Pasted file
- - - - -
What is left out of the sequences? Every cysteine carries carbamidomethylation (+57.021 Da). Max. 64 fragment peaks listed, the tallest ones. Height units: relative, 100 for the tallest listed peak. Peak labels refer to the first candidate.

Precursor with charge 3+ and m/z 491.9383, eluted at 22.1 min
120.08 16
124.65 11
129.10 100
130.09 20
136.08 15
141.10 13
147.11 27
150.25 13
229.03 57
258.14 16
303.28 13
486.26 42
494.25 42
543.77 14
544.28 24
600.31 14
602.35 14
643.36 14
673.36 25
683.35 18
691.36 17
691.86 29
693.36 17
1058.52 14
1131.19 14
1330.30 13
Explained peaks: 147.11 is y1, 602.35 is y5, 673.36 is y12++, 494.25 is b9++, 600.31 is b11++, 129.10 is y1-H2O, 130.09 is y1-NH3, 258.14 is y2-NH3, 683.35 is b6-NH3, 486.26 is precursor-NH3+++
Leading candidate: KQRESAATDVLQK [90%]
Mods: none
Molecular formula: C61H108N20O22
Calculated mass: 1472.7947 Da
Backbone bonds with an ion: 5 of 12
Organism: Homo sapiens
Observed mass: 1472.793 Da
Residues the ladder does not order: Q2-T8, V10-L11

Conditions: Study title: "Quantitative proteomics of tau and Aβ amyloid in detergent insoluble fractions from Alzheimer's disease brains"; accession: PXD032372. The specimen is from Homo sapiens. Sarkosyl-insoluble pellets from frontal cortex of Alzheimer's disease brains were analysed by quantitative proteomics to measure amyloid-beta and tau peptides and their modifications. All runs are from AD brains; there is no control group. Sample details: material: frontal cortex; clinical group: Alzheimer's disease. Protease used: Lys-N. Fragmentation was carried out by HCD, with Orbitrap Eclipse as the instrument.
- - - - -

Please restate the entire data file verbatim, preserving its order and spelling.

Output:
What is left out of the sequences? Every cysteine carries carbamidomethylation (+57.021 Da). Max. 64 fragment peaks listed, the tallest ones. Height units: relative, 100 for the tallest listed peak. Peak labels refer to the first candidate.

Precursor with charge 3+ and m/z 491.9383, eluted at 22.1 min
120.08 16
124.65 11
129.10 100
130.09 20
136.08 15
141.10 13
147.11 27
150.25 13
229.03 57
258.14 16
303.28 13
486.26 42
494.25 42
543.77 14
544.28 24
600.31 14
602.35 14
643.36 14
673.36 25
683.35 18
691.36 17
691.86 29
693.36 17
1058.52 14
1131.19 14
1330.30 13
Explained peaks: 147.11 is y1, 602.35 is y5, 673.36 is y12++, 494.25 is b9++, 600.31 is b11++, 129.10 is y1-H2O, 130.09 is y1-NH3, 258.14 is y2-NH3, 683.35 is b6-NH3, 486.26 is precursor-NH3+++
Leading candidate: KQRESAATDVLQK [90%]
Mods: none
Molecular formula: C61H108N20O22
Calculated mass: 1472.7947 Da
Backbone bonds with an ion: 5 of 12
Organism: Homo sapiens
Observed mass: 1472.793 Da
Residues the ladder does not order: Q2-T8, V10-L11

Conditions: Study title: "Quantitative proteomics of tau and Aβ amyloid in detergent insoluble fractions from Alzheimer's disease brains"; accession: PXD032372. The specimen is from Homo sapiens. Sarkosyl-insoluble pellets from frontal cortex of Alzheimer's disease brains were analysed by quantitative proteomics to measure amyloid-beta and tau peptides and their modifications. All runs are from AD brains; there is no control group. Sample details: material: frontal cortex; clinical group: Alzheimer's disease. Protease used: Lys-N. Fragmentation was carried out by HCD, with Orbitrap Eclipse as the instrument.